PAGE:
September 21, 2020 -- The SARS-CoV-2 spike protein can adopt at least 10 sequential structural conformations when in contact with the human angiotensin-converting enzyme 2 (ACE2) receptor, according to a study conducted by researchers from the Francis Crick Institute and published in Nature on September 17.
Previous studies have demonstrated that the spike trimer protein consists of a central helical stalk, made of three interacting S2 subunit components, which is covered at the top by the S1 subunit. Each S1 component contains a large N-terminal domain and a receptor binding domain.
In viral membranes the spike proteins exist in the closed form, where the RBDs are inaccessible. However, in the open conformation, one S1 subunit is opened to expose one RBD for binding with ACE2.
New insights into the specific mechanism of infection of SARS-CoV-2 will equip research groups with the understanding needed to develop efficacious vaccines and treatments.
To conduct their examination, the researchers mixed ectodomains of spike proteins with ectodomains of ACE2 prior to freezing the samples in liquid ethane for inspection by cryo-electron microscopy.
From the tens of thousands of high-resolution images obtained, the researchers identified 10 distinct spike-ACE2 complexes, ranging from tightly closed, unbound trimers to open trimers forming complexes with three ACE2 molecules. Of all the spike trimers analyzed, approximately two-thirds have an ACE2 bound. Of the unbound spike proteins, most are in the closed conformation.
Of the ACE2-bound spike trimers, around 50% accommodate one ACE2 receptor, most with a single RBD occupied at various tilts along the axis of the trimer. In these cases, the other two RBDs that are not engaged are either both closed, or one remains closed and one is in the open conformation. In the population of spike trimers, the researchers also observed 14% of trimers had two ACE2 bound and 3% had three receptors bound.
"By examining the binding event in its entirety, we've been able to characterize spike structures that are unique to SARS-CoV-2, we can see that as the spike becomes more open, the stability of the protein will reduce, which may increase the ability of the protein to carry out membrane fusion, allowing infection," said co-author Donald Benton, PhD, postdoctoral training fellow in the Structural Biology of Disease Processes Laboratory at the institute, in a statement.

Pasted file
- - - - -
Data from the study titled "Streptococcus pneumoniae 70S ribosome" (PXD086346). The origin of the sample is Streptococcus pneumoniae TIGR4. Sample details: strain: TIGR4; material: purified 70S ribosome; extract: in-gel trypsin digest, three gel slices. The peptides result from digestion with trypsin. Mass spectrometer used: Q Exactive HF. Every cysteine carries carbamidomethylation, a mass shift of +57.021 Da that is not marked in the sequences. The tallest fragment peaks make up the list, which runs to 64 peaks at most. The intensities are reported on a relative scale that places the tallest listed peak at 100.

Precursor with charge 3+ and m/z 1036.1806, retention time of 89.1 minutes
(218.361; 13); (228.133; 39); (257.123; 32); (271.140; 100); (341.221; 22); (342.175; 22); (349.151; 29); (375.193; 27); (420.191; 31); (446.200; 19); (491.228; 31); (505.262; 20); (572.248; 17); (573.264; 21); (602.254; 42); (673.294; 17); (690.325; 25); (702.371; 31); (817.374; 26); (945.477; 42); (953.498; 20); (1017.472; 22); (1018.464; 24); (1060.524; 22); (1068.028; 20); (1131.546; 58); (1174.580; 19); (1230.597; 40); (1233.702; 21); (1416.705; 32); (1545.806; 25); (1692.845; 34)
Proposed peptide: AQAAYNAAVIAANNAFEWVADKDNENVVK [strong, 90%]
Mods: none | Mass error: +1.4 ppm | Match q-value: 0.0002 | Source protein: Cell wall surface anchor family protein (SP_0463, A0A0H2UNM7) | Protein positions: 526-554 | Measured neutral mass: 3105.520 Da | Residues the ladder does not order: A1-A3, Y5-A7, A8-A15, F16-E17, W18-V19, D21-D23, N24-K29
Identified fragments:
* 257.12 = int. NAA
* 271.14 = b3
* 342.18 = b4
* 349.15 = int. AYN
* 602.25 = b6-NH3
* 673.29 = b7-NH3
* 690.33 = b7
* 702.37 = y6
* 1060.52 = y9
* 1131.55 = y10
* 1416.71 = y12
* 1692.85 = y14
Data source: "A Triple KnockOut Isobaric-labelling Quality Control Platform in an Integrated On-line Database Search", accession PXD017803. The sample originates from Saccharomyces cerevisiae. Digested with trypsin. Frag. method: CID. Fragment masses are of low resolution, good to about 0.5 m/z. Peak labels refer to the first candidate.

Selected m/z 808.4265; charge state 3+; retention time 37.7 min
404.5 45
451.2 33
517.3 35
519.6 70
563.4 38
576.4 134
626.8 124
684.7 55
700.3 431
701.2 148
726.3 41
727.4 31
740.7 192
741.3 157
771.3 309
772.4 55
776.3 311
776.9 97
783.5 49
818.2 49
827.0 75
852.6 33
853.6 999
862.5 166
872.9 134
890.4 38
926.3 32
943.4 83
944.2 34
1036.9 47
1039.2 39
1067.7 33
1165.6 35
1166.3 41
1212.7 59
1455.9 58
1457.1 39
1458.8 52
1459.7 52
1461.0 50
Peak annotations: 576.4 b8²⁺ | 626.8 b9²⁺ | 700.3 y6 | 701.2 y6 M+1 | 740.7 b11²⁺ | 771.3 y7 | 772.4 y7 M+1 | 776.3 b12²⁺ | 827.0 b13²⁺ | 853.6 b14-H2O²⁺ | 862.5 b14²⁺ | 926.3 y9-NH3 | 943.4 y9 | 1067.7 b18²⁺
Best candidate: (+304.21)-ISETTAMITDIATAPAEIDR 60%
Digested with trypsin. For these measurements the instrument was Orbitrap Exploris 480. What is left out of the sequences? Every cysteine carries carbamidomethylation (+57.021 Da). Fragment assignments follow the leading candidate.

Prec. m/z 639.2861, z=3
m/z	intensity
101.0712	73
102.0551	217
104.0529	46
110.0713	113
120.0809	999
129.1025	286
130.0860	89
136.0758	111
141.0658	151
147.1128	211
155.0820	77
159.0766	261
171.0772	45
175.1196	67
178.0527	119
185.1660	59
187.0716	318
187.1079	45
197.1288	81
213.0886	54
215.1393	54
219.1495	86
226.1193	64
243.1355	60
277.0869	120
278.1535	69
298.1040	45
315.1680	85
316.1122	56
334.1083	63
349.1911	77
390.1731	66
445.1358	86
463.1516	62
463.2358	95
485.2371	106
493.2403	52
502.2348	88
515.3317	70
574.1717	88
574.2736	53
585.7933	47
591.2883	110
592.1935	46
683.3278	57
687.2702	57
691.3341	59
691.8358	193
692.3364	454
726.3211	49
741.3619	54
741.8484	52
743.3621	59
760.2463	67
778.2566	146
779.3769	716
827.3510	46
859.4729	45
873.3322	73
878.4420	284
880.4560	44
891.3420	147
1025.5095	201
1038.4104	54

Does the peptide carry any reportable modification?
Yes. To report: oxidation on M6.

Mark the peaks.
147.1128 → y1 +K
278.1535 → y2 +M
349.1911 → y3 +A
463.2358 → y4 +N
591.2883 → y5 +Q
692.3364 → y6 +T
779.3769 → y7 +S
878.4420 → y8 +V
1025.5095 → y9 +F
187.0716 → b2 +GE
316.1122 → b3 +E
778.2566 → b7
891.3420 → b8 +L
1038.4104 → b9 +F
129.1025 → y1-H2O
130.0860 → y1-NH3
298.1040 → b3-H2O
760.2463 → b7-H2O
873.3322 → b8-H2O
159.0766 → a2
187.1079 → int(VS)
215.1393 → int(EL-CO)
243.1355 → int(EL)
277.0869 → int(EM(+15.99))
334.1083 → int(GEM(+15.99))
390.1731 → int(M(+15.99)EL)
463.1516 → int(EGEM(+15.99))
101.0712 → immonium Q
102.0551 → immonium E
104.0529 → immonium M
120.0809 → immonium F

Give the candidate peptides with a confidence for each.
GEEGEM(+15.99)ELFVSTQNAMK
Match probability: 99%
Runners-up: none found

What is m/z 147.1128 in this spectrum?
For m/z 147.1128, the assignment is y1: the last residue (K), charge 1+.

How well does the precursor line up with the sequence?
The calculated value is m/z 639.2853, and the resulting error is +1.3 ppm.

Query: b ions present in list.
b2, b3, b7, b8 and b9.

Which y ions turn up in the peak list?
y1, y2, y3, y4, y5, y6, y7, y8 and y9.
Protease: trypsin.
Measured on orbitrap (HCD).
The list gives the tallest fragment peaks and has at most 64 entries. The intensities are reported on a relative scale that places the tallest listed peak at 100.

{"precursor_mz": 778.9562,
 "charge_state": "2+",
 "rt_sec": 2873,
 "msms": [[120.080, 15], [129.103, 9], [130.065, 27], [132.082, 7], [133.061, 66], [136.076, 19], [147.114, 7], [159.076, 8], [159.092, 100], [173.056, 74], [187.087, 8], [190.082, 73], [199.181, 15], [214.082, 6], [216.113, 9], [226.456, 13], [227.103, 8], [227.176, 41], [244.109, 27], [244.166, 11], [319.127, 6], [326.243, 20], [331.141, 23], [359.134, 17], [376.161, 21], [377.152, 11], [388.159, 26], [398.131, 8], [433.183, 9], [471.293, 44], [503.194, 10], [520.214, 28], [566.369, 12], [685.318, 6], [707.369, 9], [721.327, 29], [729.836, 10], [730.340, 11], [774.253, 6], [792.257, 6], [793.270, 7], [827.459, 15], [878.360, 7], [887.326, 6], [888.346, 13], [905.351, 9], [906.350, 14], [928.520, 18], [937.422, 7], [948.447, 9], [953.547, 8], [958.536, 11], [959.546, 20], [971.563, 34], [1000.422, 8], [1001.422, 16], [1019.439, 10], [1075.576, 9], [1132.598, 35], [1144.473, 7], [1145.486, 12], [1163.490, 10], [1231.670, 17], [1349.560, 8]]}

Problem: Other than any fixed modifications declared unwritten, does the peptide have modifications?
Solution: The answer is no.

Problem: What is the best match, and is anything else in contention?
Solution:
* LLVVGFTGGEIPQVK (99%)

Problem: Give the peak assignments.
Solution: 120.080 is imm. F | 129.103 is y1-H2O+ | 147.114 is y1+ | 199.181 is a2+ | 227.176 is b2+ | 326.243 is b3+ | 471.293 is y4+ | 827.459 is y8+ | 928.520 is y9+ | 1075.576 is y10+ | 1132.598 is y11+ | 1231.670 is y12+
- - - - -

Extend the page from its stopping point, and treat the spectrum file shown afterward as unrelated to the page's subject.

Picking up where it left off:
Successive steps from the unbound trimer to the fully open, three-ACE2-bound trimer results in structural changes that prime the spike protein for additional binding. Once the spike is bound to ACE2 at all three of its binding sites, its central core becomes exposed to facilitate membrane fusion via the N-terminal portion of the heptad repeat 1 (HR1) region of the S2 subunit. This cooperative displacement of S1 subunits primes the rearrangements in S2 that occur in the process of membrane fusion, allowing infection to proceed.
The researchers hope that the more that's understood about how SARS-CoV-2 differs from other coronaviruses, the more targeted the development of new treatments and vaccines will become. The team is continuing their work in examining spike structures to better understand the mechanisms of viral infection and evolution.
"There's so much we still don't know about SARS-CoV-2, but its basic biology contains the clues to managing this pandemic," said Steve Gamblin, PhD, group leader at the Francis Crick Institute's Structural Biology of Disease Processes Laboratory. "By understanding what makes this virus distinctive, researchers could expose weaknesses to exploit."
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